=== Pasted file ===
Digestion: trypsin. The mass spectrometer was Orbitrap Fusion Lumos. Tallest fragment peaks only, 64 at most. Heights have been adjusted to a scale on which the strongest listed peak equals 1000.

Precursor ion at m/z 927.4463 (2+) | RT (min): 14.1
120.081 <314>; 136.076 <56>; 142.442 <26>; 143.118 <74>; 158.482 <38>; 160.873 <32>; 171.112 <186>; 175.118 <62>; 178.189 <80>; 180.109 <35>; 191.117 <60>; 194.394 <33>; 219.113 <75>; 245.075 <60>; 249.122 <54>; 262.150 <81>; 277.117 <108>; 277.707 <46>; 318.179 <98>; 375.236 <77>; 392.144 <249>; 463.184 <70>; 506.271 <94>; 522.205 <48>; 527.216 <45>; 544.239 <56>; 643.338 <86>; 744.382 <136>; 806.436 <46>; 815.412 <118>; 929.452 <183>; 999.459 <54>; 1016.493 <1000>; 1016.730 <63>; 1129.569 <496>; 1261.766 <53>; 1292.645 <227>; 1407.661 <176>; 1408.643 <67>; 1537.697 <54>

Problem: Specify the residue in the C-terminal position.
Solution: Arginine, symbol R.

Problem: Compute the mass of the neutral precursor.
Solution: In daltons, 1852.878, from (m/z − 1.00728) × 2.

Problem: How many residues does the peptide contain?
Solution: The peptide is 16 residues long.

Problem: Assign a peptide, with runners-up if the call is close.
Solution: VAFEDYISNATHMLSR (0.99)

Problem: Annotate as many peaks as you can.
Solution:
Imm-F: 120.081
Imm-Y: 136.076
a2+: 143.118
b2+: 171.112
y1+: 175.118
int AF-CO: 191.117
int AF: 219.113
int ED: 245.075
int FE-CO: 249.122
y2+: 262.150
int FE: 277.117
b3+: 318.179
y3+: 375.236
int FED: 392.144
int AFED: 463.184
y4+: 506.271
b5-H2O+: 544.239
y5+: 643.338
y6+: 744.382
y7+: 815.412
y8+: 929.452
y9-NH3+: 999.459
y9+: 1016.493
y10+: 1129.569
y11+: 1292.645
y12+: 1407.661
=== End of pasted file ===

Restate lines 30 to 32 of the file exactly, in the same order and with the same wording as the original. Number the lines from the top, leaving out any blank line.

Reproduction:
b5-H2O+: 544.239
y5+: 643.338
y6+: 744.382